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HomeTopicsEnvironment and WildlifeCosta Rica Investigates Animal Deaths After Zoo Closure

Costa Rica Investigates Animal Deaths After Zoo Closure

The National System of Conservation Areas (SINAC) reported that seven animals died after being transferred, due to the closure of the Simon Bolivar Zoo. Over 180 animals were relocated during the “Atardecer” operation and are still under constant monitoring.

Pablo Vásquez, leader of the operation and a biologist with the National System of Conservation Areas (SINAC), informed that the animals are scheduled for a necropsy (autopsy) to determine the possible causes of death. These analyses will be carried out by the National University (UNA).

According to SINAC, the deaths may be due to the conditions the animals experienced in captivity. Factors such as diet, age, and limited space in their enclosures could have increased their predisposition to illness. However, the exact causes of death will be determined once the results of the necropsy and other tests performed on the animals are available.

“Captivity is unnatural for wild animals; they cannot fully express their natural behaviors, which subjects them to constant stress. Years of captivity, with minimal stimuli and small enclosures lacking natural elements, can exacerbate this stress,” the institution added.

They also stated that the foundation in charge of the zoo did not provide the clinical and management records, which increases the risks associated with any procedure and follow-up for these wild animals.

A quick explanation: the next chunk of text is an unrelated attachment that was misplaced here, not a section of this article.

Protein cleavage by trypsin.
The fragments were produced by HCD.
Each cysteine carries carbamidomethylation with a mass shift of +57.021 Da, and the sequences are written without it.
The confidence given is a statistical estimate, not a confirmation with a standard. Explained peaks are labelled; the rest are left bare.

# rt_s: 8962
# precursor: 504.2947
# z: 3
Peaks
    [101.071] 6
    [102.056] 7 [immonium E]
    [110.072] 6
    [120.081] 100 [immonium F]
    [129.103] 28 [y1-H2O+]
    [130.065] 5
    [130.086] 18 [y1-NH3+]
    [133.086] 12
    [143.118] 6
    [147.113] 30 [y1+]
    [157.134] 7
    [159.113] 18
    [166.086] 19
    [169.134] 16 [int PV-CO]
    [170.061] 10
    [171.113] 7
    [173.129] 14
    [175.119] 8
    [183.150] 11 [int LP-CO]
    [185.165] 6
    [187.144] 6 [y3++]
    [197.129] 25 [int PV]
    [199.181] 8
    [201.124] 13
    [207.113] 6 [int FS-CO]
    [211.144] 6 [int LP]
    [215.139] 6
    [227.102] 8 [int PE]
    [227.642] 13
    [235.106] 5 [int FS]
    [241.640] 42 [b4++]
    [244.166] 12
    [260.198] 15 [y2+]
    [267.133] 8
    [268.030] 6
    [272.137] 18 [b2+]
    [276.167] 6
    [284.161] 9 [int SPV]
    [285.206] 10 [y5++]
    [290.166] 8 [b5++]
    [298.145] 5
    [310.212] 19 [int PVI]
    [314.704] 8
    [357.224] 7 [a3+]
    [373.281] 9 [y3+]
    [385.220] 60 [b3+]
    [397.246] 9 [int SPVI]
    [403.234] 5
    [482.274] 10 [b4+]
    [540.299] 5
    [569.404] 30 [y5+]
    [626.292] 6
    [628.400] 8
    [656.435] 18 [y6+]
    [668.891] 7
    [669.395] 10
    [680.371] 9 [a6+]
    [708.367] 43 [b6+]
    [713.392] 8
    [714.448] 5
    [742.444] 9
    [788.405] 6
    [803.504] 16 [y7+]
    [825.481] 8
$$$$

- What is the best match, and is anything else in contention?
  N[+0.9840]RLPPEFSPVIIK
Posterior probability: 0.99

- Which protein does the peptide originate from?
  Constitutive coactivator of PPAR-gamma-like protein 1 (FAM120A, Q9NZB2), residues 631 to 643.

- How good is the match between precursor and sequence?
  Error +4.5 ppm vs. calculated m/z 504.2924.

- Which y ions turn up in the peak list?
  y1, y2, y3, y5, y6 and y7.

“We emphasize that we are currently facilitating a gradual adaptation to their new conditions of captivity. Therefore, all processes are being carried out slowly to promote their welfare and reduce stress during this new stage of their lives,” SINAC informed. According to Franz Tattenbach, Minister of Environment and Energy, the other animals are in good condition; however, they are still under medical and behavioral evaluation.

“The animals have already begun the quarantine process, which can last 40 or more days depending on the species and the condition of each individual,” the Minister noted. SINAC added that veterinary and behavioral tests continue to be performed on the animals to check their health and that, according to the latest reports from the Rescue Center, they are gradually adapting well.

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